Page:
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Old 02-04-2019, 07:24 AM   #1
Winnebago Camper
Join Date: Jun 2018
Posts: 27
Question did I fry something?

Before I take my 2017 Fuse 23A into a RV service center, I thought I'd ask here for advice with a coach battery issue. I contacted Winnebago previously and believed my problem was a "fluke" one time thing but now I'm not so sure!

I keep my rig stored inside and plugged into 30 amp with the battery switch on. I monitor things in the barn every couple of days to be sure I haven't lost power (we've had some winter weather!) and always check the control panel to be sure the coach and chassis batteries are maintaining a good charge. Coach batteries usually register about 12.6V when stored and plugged in.

A month or so ago I unplugged it and pulled my rig outside on a nice sunny day to do a routine run on the generator and to check the water level in the coach batteries. In the coach battery compartment I saw what looked like water stains...and some corrosion stuff around the top of the batteries and dribbled down to the bottom of the shelf. I cleaned that up with distilled water and scrubbed at the corroded stuff. The water level was low so I added distilled water and tested the water with, I think it's a hydrometer, to see what the electolytes were and that read OK. After 15 minutes or so I was inside and I saw a reading of about 14.8V for the coach batteries! That seemed way high so I shut the generator down (thinking maybe I was double charging something with the sun on rooftop solar panel AND the gen. running??? even though that didn't make sense).

I called Winnebago and described all this and they were like "oh" and offered no help or information.

I put my rig back in storage, plugged her in and turned the battery disconnect switch to off (which I never do while in storage).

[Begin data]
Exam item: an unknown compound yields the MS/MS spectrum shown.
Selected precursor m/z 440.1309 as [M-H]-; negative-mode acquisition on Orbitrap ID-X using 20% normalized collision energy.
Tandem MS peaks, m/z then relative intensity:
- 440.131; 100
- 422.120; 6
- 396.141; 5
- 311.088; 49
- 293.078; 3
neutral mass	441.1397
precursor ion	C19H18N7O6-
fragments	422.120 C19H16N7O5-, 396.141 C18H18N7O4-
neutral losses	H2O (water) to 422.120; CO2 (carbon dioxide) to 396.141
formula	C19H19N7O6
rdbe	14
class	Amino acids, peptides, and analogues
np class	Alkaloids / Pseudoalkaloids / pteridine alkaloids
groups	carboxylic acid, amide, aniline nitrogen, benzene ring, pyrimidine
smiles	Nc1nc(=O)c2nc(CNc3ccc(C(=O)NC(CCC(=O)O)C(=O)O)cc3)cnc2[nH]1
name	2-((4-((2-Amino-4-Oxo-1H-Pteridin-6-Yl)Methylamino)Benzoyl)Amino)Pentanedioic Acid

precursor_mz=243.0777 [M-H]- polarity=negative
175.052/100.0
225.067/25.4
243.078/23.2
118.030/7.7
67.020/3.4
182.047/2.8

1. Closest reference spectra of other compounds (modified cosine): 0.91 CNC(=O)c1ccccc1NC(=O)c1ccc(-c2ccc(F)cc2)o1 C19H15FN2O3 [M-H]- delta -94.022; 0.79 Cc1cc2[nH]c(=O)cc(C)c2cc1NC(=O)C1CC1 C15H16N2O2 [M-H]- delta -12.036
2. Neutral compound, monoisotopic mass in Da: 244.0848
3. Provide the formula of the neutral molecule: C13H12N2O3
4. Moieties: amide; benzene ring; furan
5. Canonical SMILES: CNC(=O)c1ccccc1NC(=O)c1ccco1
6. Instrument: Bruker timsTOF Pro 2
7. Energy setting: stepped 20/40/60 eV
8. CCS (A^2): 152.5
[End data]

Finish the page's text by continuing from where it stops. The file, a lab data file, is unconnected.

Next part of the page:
Yesterday I unplugged and pulled out into the sunshine so I had room inside to move some other equipment around. Again the coach battery monitor read way high, like 14.8! I checked the battery compartment and there was no new corrosion or anything that looked different from when I last cleaned it up and added water.

I'm still sort of a newbie with this my first motor home that I've had for 2 years now. What in your esteemed opinions do you think is going on here?

Thanks in advance for your insights before I make a service appointment!

2017 Fuse 23A
High Feather Ranch, NM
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Old 02-04-2019, 07:30 AM   #2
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Download the electrical drawing for your year and model from here, find out which converter/charger you have and have it tested or replaced;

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Old 02-04-2019, 07:59 AM   #3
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14-15 volt charge is not abnormal, it will taper off as the batteries become fully charged and then remain at the float voltage of the charger.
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Old 02-04-2019, 12:41 PM   #4
Join Date: Jun 2015
Location: The hilly part of Texas
Posts: 334
Marianna, 14+V is not unusual for initial charging of a battery bank.

Just a Crow's opine...... I've probably ruined more batteries by continual charging (even with a modern, electronic, multi stage charger that 'conditions' the batteries than I have by letting them rest and charging them periodically. A big fat clue that you are over charging the batteries is that you needed to add water to them and there was moisture around them when you checked. Plug in and forget is not, in my opine, a great idea except for batteries used in uninterruptible power or emergency applications. The downside is that you end up replacing burned out batteries a bit quicker than if they are periodically cycled.

The batteries in our View will go 6 - 8 weeks (but I usually do 5-6 weeks) without charging. They are called 'STORAGE' batteries for a reason. The State of Charge (SoC) when I begin to charge them is about 85 - 90%,

Almost always.... you need to have the "Master Electrical System" ON when plugged into shore power. Your RV may be different but all of mine required the MES to be ON if you are charging on shore power or the generator.